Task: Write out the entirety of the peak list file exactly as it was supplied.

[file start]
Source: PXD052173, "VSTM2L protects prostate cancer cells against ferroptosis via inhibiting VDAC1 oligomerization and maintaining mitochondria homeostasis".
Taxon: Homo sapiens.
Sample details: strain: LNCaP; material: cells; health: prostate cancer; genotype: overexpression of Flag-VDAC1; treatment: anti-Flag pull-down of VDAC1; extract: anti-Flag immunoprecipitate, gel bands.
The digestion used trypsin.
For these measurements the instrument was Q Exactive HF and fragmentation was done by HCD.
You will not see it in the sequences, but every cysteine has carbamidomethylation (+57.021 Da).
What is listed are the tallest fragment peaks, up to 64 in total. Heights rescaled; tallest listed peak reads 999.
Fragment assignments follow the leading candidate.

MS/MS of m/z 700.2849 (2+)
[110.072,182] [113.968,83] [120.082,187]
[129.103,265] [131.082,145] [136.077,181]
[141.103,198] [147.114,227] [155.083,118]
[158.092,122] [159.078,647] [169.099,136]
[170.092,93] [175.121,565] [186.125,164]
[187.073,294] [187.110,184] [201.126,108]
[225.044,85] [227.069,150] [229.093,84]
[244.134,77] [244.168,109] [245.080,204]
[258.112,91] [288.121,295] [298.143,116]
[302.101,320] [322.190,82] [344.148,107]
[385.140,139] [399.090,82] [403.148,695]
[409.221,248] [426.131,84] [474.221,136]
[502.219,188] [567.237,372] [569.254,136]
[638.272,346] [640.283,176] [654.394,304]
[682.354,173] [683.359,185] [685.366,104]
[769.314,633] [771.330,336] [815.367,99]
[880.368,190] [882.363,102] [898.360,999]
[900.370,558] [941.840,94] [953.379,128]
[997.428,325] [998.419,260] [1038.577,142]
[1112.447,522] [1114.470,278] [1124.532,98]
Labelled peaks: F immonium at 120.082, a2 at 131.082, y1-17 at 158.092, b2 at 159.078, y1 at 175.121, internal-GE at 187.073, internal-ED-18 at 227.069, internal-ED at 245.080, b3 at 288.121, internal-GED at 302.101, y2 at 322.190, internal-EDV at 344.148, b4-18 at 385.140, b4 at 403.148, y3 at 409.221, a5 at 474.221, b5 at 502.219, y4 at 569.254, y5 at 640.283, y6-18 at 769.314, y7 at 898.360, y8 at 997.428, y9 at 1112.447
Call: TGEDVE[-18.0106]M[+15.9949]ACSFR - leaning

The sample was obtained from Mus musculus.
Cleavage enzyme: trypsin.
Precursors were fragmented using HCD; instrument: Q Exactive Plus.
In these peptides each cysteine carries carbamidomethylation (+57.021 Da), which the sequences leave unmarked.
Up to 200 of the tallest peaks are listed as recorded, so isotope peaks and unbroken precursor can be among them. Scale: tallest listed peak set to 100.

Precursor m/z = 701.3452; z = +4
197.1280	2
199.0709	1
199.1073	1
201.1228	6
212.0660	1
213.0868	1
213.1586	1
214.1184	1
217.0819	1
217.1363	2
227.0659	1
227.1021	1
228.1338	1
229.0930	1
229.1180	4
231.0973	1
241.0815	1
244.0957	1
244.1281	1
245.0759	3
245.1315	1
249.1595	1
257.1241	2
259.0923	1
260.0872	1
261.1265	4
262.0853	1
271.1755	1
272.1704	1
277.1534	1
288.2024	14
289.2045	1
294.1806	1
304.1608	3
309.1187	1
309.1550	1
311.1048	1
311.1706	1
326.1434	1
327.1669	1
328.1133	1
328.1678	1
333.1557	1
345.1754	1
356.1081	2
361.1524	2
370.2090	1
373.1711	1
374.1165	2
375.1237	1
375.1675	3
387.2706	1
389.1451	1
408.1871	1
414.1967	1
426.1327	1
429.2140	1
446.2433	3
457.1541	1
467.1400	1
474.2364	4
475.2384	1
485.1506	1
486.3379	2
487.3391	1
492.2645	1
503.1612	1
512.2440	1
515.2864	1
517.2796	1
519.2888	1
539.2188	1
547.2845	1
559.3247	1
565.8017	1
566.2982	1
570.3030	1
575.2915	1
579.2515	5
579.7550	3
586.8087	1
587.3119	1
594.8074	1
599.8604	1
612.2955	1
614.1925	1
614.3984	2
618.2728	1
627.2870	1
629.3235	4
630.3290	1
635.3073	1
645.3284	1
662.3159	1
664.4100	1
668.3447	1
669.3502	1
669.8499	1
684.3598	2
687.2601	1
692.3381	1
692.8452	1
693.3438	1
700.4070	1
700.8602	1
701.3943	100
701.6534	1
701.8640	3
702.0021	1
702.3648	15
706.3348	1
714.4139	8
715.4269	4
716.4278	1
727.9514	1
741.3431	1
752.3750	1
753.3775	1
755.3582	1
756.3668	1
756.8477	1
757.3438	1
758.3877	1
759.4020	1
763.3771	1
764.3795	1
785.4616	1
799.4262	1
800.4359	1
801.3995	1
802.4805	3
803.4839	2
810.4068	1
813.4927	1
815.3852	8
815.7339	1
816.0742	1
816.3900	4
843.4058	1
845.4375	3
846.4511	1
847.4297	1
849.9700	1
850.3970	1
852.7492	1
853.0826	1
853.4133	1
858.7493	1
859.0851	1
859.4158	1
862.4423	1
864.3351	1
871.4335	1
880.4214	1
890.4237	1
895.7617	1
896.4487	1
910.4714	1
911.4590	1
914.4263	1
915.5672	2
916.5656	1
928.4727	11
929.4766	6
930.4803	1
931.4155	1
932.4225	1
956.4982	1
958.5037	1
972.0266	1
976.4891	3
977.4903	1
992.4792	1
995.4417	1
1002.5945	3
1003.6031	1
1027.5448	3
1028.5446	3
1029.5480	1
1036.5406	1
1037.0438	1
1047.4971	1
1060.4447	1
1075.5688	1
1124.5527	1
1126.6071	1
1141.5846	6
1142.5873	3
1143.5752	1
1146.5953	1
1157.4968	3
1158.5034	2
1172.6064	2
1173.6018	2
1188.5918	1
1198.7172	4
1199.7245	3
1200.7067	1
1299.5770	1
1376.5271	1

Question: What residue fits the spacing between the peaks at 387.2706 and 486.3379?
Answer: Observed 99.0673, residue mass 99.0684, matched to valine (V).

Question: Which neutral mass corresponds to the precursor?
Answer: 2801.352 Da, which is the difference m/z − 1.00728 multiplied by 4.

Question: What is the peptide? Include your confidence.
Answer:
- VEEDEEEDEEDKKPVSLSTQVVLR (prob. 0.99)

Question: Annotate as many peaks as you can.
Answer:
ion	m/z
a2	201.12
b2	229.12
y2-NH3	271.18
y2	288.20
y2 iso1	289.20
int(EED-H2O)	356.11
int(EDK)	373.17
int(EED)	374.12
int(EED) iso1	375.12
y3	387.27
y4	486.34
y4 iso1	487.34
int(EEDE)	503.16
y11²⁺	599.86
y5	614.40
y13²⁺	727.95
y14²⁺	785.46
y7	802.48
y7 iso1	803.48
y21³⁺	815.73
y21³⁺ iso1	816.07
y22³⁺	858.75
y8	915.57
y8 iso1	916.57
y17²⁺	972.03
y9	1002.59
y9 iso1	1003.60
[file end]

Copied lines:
Source: PXD052173, "VSTM2L protects prostate cancer cells against ferroptosis via inhibiting VDAC1 oligomerization and maintaining mitochondria homeostasis".
Taxon: Homo sapiens.
Sample details: strain: LNCaP; material: cells; health: prostate cancer; genotype: overexpression of Flag-VDAC1; treatment: anti-Flag pull-down of VDAC1; extract: anti-Flag immunoprecipitate, gel bands.
The digestion used trypsin.
For these measurements the instrument was Q Exactive HF and fragmentation was done by HCD.
You will not see it in the sequences, but every cysteine has carbamidomethylation (+57.021 Da).
What is listed are the tallest fragment peaks, up to 64 in total. Heights rescaled; tallest listed peak reads 999.
Fragment assignments follow the leading candidate.

MS/MS of m/z 700.2849 (2+)
[110.072,182] [113.968,83] [120.082,187]
[129.103,265] [131.082,145] [136.077,181]
[141.103,198] [147.114,227] [155.083,118]
[158.092,122] [159.078,647] [169.099,136]
[170.092,93] [175.121,565] [186.125,164]
[187.073,294] [187.110,184] [201.126,108]
[225.044,85] [227.069,150] [229.093,84]
[244.134,77] [244.168,109] [245.080,204]
[258.112,91] [288.121,295] [298.143,116]
[302.101,320] [322.190,82] [344.148,107]
[385.140,139] [399.090,82] [403.148,695]
[409.221,248] [426.131,84] [474.221,136]
[502.219,188] [567.237,372] [569.254,136]
[638.272,346] [640.283,176] [654.394,304]
[682.354,173] [683.359,185] [685.366,104]
[769.314,633] [771.330,336] [815.367,99]
[880.368,190] [882.363,102] [898.360,999]
[900.370,558] [941.840,94] [953.379,128]
[997.428,325] [998.419,260] [1038.577,142]
[1112.447,522] [1114.470,278] [1124.532,98]
Labelled peaks: F immonium at 120.082, a2 at 131.082, y1-17 at 158.092, b2 at 159.078, y1 at 175.121, internal-GE at 187.073, internal-ED-18 at 227.069, internal-ED at 245.080, b3 at 288.121, internal-GED at 302.101, y2 at 322.190, internal-EDV at 344.148, b4-18 at 385.140, b4 at 403.148, y3 at 409.221, a5 at 474.221, b5 at 502.219, y4 at 569.254, y5 at 640.283, y6-18 at 769.314, y7 at 898.360, y8 at 997.428, y9 at 1112.447
Call: TGEDVE[-18.0106]M[+15.9949]ACSFR - leaning

The sample was obtained from Mus musculus.
Cleavage enzyme: trypsin.
Precursors were fragmented using HCD; instrument: Q Exactive Plus.
In these peptides each cysteine carries carbamidomethylation (+57.021 Da), which the sequences leave unmarked.
Up to 200 of the tallest peaks are listed as recorded, so isotope peaks and unbroken precursor can be among them. Scale: tallest listed peak set to 100.

Precursor m/z = 701.3452; z = +4
197.1280	2
199.0709	1
199.1073	1
201.1228	6
212.0660	1
213.0868	1
213.1586	1
214.1184	1
217.0819	1
217.1363	2
227.0659	1
227.1021	1
228.1338	1
229.0930	1
229.1180	4
231.0973	1
241.0815	1
244.0957	1
244.1281	1
245.0759	3
245.1315	1
249.1595	1
257.1241	2
259.0923	1
260.0872	1
261.1265	4
262.0853	1
271.1755	1
272.1704	1
277.1534	1
288.2024	14
289.2045	1
294.1806	1
304.1608	3
309.1187	1
309.1550	1
311.1048	1
311.1706	1
326.1434	1
327.1669	1
328.1133	1
328.1678	1
333.1557	1
345.1754	1
356.1081	2
361.1524	2
370.2090	1
373.1711	1
374.1165	2
375.1237	1
375.1675	3
387.2706	1
389.1451	1
408.1871	1
414.1967	1
426.1327	1
429.2140	1
446.2433	3
457.1541	1
467.1400	1
474.2364	4
475.2384	1
485.1506	1
486.3379	2
487.3391	1
492.2645	1
503.1612	1
512.2440	1
515.2864	1
517.2796	1
519.2888	1
539.2188	1
547.2845	1
559.3247	1
565.8017	1
566.2982	1
570.3030	1
575.2915	1
579.2515	5
579.7550	3
586.8087	1
587.3119	1
594.8074	1
599.8604	1
612.2955	1
614.1925	1
614.3984	2
618.2728	1
627.2870	1
629.3235	4
630.3290	1
635.3073	1
645.3284	1
662.3159	1
664.4100	1
668.3447	1
669.3502	1
669.8499	1
684.3598	2
687.2601	1
692.3381	1
692.8452	1
693.3438	1
700.4070	1
700.8602	1
701.3943	100
701.6534	1
701.8640	3
702.0021	1
702.3648	15
706.3348	1
714.4139	8
715.4269	4
716.4278	1
727.9514	1
741.3431	1
752.3750	1
753.3775	1
755.3582	1
756.3668	1
756.8477	1
757.3438	1
758.3877	1
759.4020	1
763.3771	1
764.3795	1
785.4616	1
799.4262	1
800.4359	1
801.3995	1
802.4805	3
803.4839	2
810.4068	1
813.4927	1
815.3852	8
815.7339	1
816.0742	1
816.3900	4
843.4058	1
845.4375	3
846.4511	1
847.4297	1
849.9700	1
850.3970	1
852.7492	1
853.0826	1
853.4133	1
858.7493	1
859.0851	1
859.4158	1
862.4423	1
864.3351	1
871.4335	1
880.4214	1
890.4237	1
895.7617	1
896.4487	1
910.4714	1
911.4590	1
914.4263	1
915.5672	2
916.5656	1
928.4727	11
929.4766	6
930.4803	1
931.4155	1
932.4225	1
956.4982	1
958.5037	1
972.0266	1
976.4891	3
977.4903	1
992.4792	1
995.4417	1
1002.5945	3
1003.6031	1
1027.5448	3
1028.5446	3
1029.5480	1
1036.5406	1
1037.0438	1
1047.4971	1
1060.4447	1
1075.5688	1
1124.5527	1
1126.6071	1
1141.5846	6
1142.5873	3
1143.5752	1
1146.5953	1
1157.4968	3
1158.5034	2
1172.6064	2
1173.6018	2
1188.5918	1
1198.7172	4
1199.7245	3
1200.7067	1
1299.5770	1
1376.5271	1

Question: What residue fits the spacing between the peaks at 387.2706 and 486.3379?
Answer: Observed 99.0673, residue mass 99.0684, matched to valine (V).

Question: Which neutral mass corresponds to the precursor?
Answer: 2801.352 Da, which is the difference m/z − 1.00728 multiplied by 4.

Question: What is the peptide? Include your confidence.
Answer:
- VEEDEEEDEEDKKPVSLSTQVVLR (prob. 0.99)

Question: Annotate as many peaks as you can.
Answer:
ion	m/z
a2	201.12
b2	229.12
y2-NH3	271.18
y2	288.20
y2 iso1	289.20
int(EED-H2O)	356.11
int(EDK)	373.17
int(EED)	374.12
int(EED) iso1	375.12
y3	387.27
y4	486.34
y4 iso1	487.34
int(EEDE)	503.16
y11²⁺	599.86
y5	614.40
y13²⁺	727.95
y14²⁺	785.46
y7	802.48
y7 iso1	803.48
y21³⁺	815.73
y21³⁺ iso1	816.07
y22³⁺	858.75
y8	915.57
y8 iso1	916.57
y17²⁺	972.03
y9	1002.59
y9 iso1	1003.60